Last July, I entered an “Ultramarathon”. I must’ve been on a running high because the furthest I’d run was a half marathon, but it seemed like a suitable challenge! The race was the “Canalathon”, the course starting close to my flat in Manchester City and weaving its way along the canal to Soweby Bridge in Yorkshire, a total of 50km. Clearly that wasn’t enough for some people who took the 75km and 100km options, but 50 was enough for me!
Time rolled around and suddenly it was 27th March 2016 and I was up at stupid-o’clock (not helped by the clock going forward) loitering in a retail estate car park on the outskirts of Manchester along with a few hundred other runners.
After a quick race briefing (run 50km that way *points*) we were off. I know these canals well and knew they would soon get clogged so got myself in a good starting position and settled in to a comfortable (although faster than planned) pace. I’m not going to etch out every detail so I’ll try and summarise in blocks: –
- 0-10km – What the hell time is it? When did I agree to this? 50km seems an awful long way.
- 10-20km – This is awesome, I’m a hero!!!!
- 20-30km – Past half-way, and I’ve got to do that again!!!?
- 30-40km – “Only” 20km left. Eating anything anyone is offering you and that I can find in my bag.
- 40-50km – Everything hurts.
There was great support all round the course and it really helps to get some cheering when you’re at a low-point. I really do appreciate the organisers/volunteers who give up their time to make these things happen – standing out in the cold on a canal by Rochdale all day really does take some dedication!
Then suddenly it was over. I didn’t actually realise I was at the finish point so had to be told to stop! And that was that, after many months of tough training, endless talking about it to anyone who would listen, it was all over.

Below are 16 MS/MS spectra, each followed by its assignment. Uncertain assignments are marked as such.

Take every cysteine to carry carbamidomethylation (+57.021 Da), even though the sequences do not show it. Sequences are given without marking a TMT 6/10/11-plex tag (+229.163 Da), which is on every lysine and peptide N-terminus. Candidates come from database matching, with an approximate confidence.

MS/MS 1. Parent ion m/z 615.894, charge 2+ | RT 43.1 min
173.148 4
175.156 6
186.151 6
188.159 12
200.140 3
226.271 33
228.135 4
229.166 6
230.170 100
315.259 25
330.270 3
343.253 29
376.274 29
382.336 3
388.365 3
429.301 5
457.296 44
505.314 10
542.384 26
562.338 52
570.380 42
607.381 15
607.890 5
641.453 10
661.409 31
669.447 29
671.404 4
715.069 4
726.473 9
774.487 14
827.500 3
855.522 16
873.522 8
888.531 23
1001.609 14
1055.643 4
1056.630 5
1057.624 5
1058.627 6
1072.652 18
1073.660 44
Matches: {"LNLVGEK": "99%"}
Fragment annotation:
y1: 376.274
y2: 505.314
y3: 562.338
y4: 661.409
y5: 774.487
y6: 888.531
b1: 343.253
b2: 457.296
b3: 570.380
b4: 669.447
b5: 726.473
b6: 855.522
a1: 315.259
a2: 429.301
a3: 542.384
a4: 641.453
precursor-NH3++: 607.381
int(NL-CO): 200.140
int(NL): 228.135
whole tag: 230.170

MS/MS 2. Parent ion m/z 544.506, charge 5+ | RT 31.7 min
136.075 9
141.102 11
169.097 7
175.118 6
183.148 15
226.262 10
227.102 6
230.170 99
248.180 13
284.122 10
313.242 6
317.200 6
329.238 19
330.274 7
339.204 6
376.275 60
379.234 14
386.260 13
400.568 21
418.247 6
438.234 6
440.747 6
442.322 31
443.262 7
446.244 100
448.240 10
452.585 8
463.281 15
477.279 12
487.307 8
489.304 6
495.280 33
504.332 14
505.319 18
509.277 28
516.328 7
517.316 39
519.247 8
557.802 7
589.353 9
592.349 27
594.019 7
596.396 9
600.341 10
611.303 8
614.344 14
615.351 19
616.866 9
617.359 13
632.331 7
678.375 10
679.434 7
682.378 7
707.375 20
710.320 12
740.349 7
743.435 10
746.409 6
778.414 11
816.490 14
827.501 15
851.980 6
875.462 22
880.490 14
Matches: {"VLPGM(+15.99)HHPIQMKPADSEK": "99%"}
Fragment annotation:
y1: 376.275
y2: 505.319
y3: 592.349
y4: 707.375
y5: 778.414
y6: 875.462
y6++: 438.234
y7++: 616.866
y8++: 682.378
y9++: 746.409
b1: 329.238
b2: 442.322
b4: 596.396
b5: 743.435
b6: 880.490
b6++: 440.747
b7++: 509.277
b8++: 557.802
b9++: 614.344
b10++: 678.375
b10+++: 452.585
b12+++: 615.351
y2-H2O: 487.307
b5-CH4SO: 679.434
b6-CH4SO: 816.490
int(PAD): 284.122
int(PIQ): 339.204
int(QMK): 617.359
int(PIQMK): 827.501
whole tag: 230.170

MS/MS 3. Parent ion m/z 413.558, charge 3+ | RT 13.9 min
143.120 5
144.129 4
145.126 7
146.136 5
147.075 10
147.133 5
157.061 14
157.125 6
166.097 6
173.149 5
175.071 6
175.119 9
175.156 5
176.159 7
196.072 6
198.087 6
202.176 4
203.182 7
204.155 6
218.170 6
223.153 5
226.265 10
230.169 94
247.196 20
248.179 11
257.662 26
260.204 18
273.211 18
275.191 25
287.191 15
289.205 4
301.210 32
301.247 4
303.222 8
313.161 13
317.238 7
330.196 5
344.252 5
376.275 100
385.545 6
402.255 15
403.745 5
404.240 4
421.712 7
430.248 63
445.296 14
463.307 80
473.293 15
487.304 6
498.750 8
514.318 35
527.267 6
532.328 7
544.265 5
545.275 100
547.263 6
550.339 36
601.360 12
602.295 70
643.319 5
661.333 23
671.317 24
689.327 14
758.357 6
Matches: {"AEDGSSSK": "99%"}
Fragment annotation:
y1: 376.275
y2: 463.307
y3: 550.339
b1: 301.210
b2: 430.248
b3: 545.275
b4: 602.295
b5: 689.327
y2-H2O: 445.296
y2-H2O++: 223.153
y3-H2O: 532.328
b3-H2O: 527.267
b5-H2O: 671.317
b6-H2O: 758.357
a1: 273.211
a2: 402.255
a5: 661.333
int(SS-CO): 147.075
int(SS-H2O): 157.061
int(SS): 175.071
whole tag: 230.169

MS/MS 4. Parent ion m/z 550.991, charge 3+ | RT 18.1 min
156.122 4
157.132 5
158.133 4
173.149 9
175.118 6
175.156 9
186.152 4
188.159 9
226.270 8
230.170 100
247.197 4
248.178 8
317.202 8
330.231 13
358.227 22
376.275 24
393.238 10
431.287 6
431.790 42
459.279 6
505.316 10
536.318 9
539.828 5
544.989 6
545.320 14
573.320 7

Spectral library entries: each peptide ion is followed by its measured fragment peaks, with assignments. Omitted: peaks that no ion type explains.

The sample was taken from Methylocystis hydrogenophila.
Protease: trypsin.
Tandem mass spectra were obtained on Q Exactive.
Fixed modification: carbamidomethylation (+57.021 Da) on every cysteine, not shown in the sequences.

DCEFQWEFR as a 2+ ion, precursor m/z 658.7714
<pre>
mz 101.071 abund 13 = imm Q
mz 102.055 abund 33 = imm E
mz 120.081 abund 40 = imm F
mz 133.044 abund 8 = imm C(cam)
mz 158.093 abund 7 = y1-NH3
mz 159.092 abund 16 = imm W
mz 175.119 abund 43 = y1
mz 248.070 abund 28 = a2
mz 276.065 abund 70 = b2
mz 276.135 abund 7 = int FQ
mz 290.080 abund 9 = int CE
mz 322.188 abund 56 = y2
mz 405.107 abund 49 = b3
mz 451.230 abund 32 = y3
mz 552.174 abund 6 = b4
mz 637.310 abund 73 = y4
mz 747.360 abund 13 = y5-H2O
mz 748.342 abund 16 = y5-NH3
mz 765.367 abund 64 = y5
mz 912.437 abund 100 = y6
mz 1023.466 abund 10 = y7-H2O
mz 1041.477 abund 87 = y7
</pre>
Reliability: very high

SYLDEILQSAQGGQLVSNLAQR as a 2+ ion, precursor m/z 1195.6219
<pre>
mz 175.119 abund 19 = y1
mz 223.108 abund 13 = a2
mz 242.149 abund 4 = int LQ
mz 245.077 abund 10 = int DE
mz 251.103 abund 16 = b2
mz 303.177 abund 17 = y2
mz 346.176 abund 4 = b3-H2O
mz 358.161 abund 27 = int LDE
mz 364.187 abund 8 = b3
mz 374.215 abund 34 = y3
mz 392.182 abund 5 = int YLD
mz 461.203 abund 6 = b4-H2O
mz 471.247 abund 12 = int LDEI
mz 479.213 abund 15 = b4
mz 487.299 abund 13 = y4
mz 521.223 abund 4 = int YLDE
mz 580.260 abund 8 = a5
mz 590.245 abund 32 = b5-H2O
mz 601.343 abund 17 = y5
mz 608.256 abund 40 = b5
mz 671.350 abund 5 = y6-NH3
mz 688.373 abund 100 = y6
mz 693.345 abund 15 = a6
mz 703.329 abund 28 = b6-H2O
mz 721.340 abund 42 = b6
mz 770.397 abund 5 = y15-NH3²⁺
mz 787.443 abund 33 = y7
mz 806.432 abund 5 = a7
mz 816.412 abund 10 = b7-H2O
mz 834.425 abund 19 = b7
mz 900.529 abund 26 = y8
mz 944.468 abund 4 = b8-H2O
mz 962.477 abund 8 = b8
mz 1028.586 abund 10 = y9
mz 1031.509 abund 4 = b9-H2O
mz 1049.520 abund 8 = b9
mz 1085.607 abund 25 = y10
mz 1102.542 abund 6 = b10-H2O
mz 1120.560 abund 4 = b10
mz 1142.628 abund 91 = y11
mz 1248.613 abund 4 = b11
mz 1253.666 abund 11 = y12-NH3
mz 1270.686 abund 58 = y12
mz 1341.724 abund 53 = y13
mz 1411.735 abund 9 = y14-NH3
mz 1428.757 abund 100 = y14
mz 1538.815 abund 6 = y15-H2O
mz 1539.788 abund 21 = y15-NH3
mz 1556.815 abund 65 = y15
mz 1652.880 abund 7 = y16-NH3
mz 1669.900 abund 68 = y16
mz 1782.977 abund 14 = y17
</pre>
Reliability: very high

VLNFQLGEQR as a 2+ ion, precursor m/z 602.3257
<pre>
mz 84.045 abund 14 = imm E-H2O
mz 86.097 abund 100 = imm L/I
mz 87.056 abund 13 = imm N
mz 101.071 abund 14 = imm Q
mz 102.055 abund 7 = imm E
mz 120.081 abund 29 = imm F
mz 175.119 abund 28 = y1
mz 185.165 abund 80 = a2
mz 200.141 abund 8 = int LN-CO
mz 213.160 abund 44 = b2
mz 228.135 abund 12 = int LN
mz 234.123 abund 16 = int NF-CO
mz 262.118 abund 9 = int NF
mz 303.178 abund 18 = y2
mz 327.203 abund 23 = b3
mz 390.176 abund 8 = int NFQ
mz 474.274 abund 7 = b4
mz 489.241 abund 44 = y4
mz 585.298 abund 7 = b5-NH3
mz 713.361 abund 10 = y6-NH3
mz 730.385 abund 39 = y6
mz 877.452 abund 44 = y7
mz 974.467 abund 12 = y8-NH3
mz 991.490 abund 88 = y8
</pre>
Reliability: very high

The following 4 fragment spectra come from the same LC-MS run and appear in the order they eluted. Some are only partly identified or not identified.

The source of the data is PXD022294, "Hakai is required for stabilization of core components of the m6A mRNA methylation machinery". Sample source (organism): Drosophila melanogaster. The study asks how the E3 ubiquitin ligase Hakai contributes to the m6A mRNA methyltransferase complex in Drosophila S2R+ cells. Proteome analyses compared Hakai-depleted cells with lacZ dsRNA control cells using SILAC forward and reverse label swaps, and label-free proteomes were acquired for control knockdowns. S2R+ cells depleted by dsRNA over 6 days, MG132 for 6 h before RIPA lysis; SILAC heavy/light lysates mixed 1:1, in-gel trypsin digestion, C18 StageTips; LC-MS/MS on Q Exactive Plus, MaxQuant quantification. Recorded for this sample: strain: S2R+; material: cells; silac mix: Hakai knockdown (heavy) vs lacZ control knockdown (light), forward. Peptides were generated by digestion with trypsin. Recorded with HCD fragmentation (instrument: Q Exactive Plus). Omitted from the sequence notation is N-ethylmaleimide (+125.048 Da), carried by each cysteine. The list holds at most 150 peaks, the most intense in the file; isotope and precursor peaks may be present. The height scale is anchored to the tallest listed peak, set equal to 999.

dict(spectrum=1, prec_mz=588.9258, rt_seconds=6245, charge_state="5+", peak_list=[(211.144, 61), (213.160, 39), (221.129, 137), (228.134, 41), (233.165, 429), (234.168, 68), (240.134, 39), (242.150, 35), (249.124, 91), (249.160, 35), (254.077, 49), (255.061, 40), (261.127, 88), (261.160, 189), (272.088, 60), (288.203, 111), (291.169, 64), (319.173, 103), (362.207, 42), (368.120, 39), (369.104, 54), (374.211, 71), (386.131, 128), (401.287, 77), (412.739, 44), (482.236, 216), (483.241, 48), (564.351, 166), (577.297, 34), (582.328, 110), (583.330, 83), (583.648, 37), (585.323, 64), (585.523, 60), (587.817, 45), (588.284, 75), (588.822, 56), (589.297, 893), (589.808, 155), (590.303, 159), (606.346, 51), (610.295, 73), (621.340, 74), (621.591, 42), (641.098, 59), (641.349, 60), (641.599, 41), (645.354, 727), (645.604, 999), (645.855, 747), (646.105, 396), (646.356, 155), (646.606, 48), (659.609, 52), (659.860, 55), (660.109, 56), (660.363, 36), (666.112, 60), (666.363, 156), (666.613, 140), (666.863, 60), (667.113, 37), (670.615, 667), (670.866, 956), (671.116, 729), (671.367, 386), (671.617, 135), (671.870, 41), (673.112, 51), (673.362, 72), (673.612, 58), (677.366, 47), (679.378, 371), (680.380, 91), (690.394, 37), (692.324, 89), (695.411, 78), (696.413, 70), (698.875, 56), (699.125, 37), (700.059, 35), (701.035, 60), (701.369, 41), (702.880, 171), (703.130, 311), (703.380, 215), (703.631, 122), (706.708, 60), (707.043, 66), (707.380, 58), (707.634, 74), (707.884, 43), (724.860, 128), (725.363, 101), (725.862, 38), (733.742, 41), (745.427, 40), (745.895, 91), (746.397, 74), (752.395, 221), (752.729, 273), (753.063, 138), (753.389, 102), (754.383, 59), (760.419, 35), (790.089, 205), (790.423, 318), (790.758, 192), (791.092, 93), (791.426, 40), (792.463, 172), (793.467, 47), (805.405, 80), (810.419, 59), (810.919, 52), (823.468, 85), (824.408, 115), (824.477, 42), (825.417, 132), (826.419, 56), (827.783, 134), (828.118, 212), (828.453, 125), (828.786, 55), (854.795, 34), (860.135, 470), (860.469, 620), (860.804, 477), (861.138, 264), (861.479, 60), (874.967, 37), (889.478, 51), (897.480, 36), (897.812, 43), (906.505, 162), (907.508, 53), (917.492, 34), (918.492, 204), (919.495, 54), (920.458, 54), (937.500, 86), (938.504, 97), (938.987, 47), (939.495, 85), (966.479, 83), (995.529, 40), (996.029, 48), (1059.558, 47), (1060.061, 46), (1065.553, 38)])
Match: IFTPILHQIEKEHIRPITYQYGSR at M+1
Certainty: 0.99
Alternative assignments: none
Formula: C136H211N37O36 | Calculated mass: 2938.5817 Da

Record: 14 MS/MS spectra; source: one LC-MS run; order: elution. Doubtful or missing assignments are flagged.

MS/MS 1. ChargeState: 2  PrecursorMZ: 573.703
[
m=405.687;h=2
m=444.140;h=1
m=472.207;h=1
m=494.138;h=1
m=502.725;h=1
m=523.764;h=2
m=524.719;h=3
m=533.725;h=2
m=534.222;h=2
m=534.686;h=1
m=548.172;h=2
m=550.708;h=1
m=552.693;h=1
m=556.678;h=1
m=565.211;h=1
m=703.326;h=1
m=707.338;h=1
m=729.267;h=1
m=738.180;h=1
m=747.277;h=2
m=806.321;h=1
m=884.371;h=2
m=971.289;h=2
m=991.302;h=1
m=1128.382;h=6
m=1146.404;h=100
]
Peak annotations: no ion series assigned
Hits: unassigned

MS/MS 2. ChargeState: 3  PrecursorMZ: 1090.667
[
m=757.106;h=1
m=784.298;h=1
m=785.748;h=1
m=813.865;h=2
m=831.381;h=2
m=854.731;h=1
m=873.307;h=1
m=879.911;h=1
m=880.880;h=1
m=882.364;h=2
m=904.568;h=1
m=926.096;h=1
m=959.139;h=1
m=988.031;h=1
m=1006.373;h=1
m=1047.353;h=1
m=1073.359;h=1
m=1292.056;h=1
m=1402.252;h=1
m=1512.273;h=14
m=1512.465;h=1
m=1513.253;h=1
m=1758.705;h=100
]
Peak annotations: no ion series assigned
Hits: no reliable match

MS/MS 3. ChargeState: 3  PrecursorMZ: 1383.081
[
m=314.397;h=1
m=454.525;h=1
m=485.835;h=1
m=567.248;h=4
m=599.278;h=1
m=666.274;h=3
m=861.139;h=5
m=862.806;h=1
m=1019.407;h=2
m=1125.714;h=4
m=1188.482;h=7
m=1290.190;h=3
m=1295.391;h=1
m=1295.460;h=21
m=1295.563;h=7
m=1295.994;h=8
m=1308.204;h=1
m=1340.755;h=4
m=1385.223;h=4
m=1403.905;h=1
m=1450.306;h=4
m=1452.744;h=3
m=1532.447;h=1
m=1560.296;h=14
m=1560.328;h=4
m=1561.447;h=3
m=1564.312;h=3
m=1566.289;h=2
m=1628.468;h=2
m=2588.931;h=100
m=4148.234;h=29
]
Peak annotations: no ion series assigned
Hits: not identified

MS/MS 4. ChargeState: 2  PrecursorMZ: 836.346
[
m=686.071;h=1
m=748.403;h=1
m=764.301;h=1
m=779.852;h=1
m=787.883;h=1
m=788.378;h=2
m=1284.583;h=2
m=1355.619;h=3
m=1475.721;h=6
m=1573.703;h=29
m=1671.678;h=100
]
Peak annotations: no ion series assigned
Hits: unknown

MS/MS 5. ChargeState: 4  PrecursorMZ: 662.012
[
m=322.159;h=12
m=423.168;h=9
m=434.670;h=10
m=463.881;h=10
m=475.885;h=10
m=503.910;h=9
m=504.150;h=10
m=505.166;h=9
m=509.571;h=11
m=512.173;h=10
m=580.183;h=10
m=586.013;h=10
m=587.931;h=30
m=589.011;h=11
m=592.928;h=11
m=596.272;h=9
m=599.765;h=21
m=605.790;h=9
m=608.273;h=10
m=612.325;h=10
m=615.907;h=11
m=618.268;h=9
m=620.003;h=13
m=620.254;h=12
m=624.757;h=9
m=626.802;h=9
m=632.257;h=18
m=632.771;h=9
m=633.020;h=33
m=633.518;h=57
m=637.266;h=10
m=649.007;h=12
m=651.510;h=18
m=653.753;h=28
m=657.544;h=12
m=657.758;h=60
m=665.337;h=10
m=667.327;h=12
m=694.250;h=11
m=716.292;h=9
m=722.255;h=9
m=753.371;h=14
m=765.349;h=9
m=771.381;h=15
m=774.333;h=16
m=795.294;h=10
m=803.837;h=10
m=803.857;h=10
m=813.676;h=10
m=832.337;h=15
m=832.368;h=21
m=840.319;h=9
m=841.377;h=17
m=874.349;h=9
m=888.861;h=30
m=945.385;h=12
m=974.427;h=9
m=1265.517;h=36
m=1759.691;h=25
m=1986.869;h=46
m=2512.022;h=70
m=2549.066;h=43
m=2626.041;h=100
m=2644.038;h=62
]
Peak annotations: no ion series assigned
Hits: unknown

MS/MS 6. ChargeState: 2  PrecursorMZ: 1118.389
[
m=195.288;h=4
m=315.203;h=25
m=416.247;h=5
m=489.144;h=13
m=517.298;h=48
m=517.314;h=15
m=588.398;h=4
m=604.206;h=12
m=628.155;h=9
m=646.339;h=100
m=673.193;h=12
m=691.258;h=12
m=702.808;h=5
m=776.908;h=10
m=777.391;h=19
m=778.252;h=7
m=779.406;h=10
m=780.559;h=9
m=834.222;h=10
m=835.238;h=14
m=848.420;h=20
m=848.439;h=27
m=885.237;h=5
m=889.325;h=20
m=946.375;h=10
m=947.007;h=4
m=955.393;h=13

I definitely wanted to finish under 5 hours but I ended in position 15 of 166 finishers with a time of 4:26:35, so a great result for me! Link to Results
Before and After (for some reason I seem to have to lean to the right)
Lyme Park Night Run 6km
I wrote most of this back in January after the race but didn’t get round to posting, so here it is.
Lyme Park…….. A glorious escape from city centre life, perfect for a summers day picnic or a cheek flushing stroll to try and catch a view of some deer. That’s why I was there on a cold, dark, wet Saturday night along with 300 or so others excitedly strapping on a head torch.
This was part of the National Trust night run series, with both a 3km and 6km route available. The former mainly consisting of family/younger entries with the big boys and girls braving the longer distance. We lined up cautiously quite far from the start line which I instantly regretted when we started as it took quite some effort to get over the line, around the crowds and into some kind of position where I could get up to a proper pace. This was a squelchy mud bath with 3-4 punishing hills. The biggest difference I noticed with night running in muddy conditions is that in the light you subconsciously plan the optimum clearer path. With just the extent of torch light there is no such luxury so any wrong choice can take you deeper into the mud.
It was all over some 31 mins later with the last km being pretty much completely on my own, no one snapping at my heels and no chance of catching anyone in front so came in with no idea where i was in the ranking. The results came up on Sunday showing is placed 6th, but then having another look on Monday and five people were suddenly added in front of me, so 11th it was…. Slightly gutting (especially as I excitedly posted by best ever race position to FB!) but such is life. My running buddy, Michelle, came in first female by over a minute, which is a fantastic result. So we got drunk after and talked about any other fun challenges that may be loitering out there! Post run recovery real-ale of course :-S